Fallowing fields has become an unwanted habit for farmers in Jefferson County. Phil Fine has been doing it three years running.
Fine, who grows primarily carrot and grass seed plus some alfalfa and barley, is leaving a quarter of his fields this year unplanted, or fallow, because of water restrictions caused by prolonged drought. He did the same last year and the year before that.
“It’s kind of difficult, actually. A foot and a quarter (of water) is not enough for this country,” said Fine, a North Unit Irrigation District patron and board member. “You try to be as efficient as you can, and you fallow a bunch of ground.”
Most farmers in the North Unit this year are allocated just 1.25 acre-feet of water, compared to 1.5 acre-feet a year ago.
When water supplies are plentiful, patrons can receive two acre-feet of water.
An acre-foot of water is the amount of water to cover 1 acre of land in 1 foot of water.
“These levels of allocation haven’t been seen since the early 1990s,” said Mike Britton, North Unit’s general manager.
North Unit farmers have adapted to the tight water allotments by investing in water-efficient sprinkler systems and nozzles.
The water efficiencies aren’t enough to make up for the deficit this year — Fine said most of his fellow farmers are fallowing between 20% to 40% of their fields this year.
Fallowing fields itself is complicated because farmers run the risk of not idling enough land and then running out of water. More problematic is that the entire district could run out of water.
Wickiup Reservoir, which was built to store water for North Unit Irrigation District, has dropped to 34% of capacity as of Tuesday. The reservoir has a capacity to hold 200,000 acre-feet of water but currently has just 67,700 acre-feet.
The low level is largely due to a low starting point at the beginning of the irrigation season. The reservoir was just 70% full at the end of March, the time of year when irrigation work begins.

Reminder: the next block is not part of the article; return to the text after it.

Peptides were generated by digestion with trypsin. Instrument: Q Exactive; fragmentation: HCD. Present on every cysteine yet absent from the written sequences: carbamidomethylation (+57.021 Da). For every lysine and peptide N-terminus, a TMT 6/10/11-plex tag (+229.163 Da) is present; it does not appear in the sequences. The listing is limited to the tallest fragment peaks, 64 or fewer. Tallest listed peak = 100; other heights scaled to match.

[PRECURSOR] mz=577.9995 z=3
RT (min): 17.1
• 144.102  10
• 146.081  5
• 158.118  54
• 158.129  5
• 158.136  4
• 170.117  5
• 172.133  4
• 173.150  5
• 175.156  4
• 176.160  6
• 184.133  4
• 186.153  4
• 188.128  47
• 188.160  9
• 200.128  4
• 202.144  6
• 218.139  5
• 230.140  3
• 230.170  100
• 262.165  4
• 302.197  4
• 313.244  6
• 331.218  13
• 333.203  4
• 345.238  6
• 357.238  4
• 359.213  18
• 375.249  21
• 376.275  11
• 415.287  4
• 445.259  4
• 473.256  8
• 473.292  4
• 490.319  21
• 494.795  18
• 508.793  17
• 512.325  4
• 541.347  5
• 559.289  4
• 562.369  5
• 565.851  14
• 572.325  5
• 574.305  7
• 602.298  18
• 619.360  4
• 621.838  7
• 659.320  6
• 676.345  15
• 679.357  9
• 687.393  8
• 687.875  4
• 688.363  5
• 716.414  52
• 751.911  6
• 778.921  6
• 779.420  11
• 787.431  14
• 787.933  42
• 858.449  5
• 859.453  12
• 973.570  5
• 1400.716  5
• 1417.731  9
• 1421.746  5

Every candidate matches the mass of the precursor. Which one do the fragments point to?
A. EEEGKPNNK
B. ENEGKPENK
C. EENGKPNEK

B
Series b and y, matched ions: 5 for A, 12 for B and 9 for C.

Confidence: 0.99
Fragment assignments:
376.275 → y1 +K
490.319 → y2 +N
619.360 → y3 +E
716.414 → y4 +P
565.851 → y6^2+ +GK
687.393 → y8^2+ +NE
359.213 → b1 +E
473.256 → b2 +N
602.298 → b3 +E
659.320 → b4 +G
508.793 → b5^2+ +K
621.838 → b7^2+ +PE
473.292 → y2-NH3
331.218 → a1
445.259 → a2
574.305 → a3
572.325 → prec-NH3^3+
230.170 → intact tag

“Most were expecting this type of situation for this time of year given where things started,” Britton said. “Obviously, we’d like to see a lot more in the reservoir at this time of year, but overall, basin conditions have been poor at best.”
Wickiup’s travails date back to 2015, when low snowpack in the Cascades prevented the reservoir from filling up the following year. Average snowfall in the subsequent years hasn’t been enough to fill the reservoir.
Britton said the irrigation districts have been coordinating efforts this year to conserve as much water as possible. Daily conversations between the districts are held to improve operations and efficiencies, he said.
Fine, the North Unit farmer, said he is able to track his water use online and compare it to where he was a year ago. His farm used more water this spring compared to last year due to dry conditions this year.
“This year, it’s a whole different scenario,” Fine said. “It was bone dry this spring. We used two irrigations when normally we used one, to get the ground soaked up.”
Fine said he and other farmers will need to be extra conservative with water use for the rest of the year, not only to get them through
autumn but also to keep some water in Wickiup to serve as a base for the coming winter.
“We think we can make it to the end (of the irrigation season), but the end could come early, we don’t know,” Fine said. “Once we are out of storage, we are pretty much done.”